Click to follow
The Polhill technique proves too much for the world champion...

A few weeks ago in this space, I outlined the simple strategy needed to defeat Mr Garry Kasparov. It is encouraging to see how conscientiously some young players have taken that lesson to heart.

White: Jeroen Piket

Black: Garry Kasparov

Amsterdam 1995.

1.d4 Nf6 2.c4 g6 3.Nc3 d5 4.Nf3 Bg7 5.Qb3 dxc4 6.Qxc4 0-0 7.e4 Na6

The champ's favourite reaction to the Qb3 line against the Grunfeld. Black will attack the centre with c5.

8.Be2 c5 9.d5 e6 10.0-0 exd5 11.exd5 Re8 12.Rd1 Bf5 13.d6

No time to dither over whether the pawn will be strong or weak here. White's major asset must be pushed!

13...h6 14.Bf4 Nd7 15.Rd2! Nb4 16.Qb3!

With a swarm of minor pieces buzzing around his queen, White must take evasive action against Be6.

16...Be6 17.Bc4 Nb6 18.Bxe6 Rxe6 19.Na4!

A logical concept. After 19...Nxa4 20.Qxa4 the pawn will advance to d7.

19...Re4 20.Bg3 Nc4 (see diagram) 21.Nxc5!!

Keep your wits about you and trust your judgement. That was my anti-Kasparov strategy, and how well Piket practises it!

21...Nxd2 22.Nxd2 Re2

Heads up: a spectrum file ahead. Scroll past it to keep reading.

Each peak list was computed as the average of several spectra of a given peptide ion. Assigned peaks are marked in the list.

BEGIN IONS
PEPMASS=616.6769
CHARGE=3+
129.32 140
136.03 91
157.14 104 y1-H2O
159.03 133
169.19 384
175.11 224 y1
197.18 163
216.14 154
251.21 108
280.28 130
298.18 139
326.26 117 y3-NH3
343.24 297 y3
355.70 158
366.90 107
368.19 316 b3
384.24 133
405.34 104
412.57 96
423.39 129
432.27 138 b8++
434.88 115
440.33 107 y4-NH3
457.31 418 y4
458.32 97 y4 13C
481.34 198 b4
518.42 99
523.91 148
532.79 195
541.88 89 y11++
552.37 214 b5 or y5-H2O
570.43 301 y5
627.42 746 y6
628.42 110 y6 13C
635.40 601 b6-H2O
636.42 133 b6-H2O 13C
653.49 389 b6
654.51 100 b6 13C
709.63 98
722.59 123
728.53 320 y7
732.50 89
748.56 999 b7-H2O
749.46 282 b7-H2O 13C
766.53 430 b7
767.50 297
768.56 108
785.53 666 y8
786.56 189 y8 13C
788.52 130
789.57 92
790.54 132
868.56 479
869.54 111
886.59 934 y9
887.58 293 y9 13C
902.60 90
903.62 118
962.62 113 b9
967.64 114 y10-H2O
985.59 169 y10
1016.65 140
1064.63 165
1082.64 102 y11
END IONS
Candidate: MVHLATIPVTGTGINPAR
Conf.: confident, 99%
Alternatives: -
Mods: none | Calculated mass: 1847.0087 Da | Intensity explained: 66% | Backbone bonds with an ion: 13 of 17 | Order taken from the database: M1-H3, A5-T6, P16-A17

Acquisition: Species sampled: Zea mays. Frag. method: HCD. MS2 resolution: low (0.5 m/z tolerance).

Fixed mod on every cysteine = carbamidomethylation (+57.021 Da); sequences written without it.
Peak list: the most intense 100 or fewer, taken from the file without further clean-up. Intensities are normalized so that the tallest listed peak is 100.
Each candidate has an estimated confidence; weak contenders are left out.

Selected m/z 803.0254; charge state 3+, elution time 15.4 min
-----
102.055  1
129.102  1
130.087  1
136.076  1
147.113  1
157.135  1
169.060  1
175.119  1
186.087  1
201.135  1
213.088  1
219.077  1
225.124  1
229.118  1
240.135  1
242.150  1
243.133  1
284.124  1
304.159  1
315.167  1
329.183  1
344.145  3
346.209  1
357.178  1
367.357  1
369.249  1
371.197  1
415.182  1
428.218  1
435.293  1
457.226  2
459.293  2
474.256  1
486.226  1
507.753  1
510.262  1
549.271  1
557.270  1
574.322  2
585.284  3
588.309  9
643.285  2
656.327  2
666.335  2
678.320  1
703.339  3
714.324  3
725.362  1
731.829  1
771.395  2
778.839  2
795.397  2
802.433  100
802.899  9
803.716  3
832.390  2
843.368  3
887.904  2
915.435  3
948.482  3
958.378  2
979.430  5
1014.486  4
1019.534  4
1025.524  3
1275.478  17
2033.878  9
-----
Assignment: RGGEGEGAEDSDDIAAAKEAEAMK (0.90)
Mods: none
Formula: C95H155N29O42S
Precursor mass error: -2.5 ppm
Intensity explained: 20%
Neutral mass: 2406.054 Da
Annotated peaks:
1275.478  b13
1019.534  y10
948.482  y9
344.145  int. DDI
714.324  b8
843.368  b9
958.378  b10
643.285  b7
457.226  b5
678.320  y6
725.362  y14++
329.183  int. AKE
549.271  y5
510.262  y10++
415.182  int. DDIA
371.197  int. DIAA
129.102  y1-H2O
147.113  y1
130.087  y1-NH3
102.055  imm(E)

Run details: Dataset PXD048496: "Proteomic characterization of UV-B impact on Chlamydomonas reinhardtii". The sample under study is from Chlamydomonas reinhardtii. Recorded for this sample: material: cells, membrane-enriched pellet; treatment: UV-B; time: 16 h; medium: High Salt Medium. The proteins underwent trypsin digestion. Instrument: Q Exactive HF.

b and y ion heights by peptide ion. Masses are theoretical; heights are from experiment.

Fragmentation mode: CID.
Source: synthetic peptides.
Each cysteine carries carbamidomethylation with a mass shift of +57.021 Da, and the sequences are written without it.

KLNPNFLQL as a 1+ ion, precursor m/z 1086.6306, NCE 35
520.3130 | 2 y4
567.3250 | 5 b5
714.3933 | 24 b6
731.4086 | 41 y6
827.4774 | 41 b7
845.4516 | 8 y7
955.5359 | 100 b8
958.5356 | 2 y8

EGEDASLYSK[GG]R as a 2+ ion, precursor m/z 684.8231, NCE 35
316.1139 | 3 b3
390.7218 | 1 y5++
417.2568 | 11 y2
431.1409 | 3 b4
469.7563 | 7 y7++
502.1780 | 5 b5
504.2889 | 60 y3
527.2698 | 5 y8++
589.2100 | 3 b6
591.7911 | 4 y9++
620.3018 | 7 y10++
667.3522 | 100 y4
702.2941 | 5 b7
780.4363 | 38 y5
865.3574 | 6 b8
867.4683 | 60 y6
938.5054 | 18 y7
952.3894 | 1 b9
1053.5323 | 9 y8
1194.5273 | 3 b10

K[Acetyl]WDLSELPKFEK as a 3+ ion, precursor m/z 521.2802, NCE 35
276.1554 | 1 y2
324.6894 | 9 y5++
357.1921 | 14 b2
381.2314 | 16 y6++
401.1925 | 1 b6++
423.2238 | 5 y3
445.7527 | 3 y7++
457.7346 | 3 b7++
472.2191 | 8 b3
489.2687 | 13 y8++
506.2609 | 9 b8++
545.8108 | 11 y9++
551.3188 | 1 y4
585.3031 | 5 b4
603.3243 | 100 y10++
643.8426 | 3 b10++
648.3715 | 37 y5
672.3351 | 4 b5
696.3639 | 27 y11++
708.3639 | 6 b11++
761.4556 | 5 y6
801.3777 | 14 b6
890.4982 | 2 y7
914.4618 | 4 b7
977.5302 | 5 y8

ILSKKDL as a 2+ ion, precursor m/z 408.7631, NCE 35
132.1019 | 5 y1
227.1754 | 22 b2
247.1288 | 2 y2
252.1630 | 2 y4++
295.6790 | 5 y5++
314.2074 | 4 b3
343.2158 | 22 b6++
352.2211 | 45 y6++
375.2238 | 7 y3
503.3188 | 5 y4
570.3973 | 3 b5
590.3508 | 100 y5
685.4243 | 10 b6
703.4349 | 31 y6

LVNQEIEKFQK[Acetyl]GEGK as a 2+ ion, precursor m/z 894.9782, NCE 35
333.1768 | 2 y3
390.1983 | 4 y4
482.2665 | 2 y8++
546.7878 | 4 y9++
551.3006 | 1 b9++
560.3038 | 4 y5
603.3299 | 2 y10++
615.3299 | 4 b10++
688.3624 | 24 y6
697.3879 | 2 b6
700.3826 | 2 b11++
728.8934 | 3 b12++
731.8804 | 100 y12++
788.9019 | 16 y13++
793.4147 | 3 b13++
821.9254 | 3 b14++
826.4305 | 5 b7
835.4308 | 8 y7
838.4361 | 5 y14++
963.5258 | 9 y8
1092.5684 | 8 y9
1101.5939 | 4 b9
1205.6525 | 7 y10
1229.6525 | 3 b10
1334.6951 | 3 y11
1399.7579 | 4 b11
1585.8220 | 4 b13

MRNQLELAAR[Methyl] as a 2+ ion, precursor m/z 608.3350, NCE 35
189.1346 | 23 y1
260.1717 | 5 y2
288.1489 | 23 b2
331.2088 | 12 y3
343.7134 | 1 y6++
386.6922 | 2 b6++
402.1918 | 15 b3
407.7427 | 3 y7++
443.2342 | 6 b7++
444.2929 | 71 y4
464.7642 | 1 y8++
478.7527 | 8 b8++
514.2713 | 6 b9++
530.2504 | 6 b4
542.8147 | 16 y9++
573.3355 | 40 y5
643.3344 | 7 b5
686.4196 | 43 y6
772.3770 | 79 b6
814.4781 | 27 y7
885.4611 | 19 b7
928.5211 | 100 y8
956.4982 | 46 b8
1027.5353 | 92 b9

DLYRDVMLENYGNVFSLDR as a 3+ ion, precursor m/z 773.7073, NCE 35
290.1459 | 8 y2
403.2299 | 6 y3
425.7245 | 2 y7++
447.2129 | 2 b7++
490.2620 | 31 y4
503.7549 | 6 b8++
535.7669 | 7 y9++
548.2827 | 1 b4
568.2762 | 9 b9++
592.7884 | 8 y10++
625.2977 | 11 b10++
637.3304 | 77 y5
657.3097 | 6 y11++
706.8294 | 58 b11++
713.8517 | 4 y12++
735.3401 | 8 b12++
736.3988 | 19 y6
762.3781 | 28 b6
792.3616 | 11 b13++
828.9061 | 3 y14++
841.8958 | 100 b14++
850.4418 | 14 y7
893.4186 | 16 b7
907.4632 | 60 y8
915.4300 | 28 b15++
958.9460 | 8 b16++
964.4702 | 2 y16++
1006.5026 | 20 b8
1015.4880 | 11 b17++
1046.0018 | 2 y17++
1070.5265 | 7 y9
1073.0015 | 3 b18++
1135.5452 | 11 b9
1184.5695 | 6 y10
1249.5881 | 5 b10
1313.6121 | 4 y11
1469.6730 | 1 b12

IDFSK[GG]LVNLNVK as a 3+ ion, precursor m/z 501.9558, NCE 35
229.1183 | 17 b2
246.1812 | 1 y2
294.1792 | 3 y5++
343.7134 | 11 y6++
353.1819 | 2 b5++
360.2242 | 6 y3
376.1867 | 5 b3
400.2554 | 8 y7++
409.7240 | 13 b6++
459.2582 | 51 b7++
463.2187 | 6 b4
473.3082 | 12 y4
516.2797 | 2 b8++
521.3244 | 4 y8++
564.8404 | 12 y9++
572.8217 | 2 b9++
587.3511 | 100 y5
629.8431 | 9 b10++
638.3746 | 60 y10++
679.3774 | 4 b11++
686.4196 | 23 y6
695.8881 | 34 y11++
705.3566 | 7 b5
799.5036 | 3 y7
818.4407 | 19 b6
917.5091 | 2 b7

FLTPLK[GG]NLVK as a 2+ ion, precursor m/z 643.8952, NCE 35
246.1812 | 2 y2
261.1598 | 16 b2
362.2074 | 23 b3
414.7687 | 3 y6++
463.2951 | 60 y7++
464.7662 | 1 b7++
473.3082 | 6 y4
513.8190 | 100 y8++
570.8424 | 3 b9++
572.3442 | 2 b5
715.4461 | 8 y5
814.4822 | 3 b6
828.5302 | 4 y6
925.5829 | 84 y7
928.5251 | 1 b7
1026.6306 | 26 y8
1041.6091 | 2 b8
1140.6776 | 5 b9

After 22...Rd4 23.Nf3 Rg4 24.h3, the rook is chased away from its defence of b4..

23.Qxb4 a5 24.Qxb7!

White cannot save his knight after 24.Qf4 g5 but this move shows how deeply Piket calculated at move 21.

24...Rxd2 25.d7! Rxb2 26.Qd5 Rb5 27.Rd1 Bf8 28.Bd6!

White must have seen this move when playing 21.Nxc5!

28...Bxd6 29.Qxd6 Rab8 30.h3 Rb1 31.Rxb1 Rxb1+ 32.Kh2 Rb6

32...Qb8 loses to 33.Qxb8+ Rxb8 34.Nb7!

33.Qe5 Kf8 34.Qh8+ Ke7 35.Qe5+ Kf8 36.f4!

Now 36...Qb8 is met by 37.Ne6+! fxe6 38.Qf6+!

36...h5 37.Qd5 h4

Black has no good moves.

38.Qe5 g5

Otherwise Qh8+ and Qxh4+ will win easily.

39.Qh8+ Ke7 40.Qe5+ Kf8 41.fxg5! Black resigns.

His bluff has been called! After 41...Qb8 42.Qxb8+ Rxb8 43.Nb7 Ke7 44.d8(Q)+ Rxd8 45.Nxd8 Kxd8 46.g3! White wins comfortably.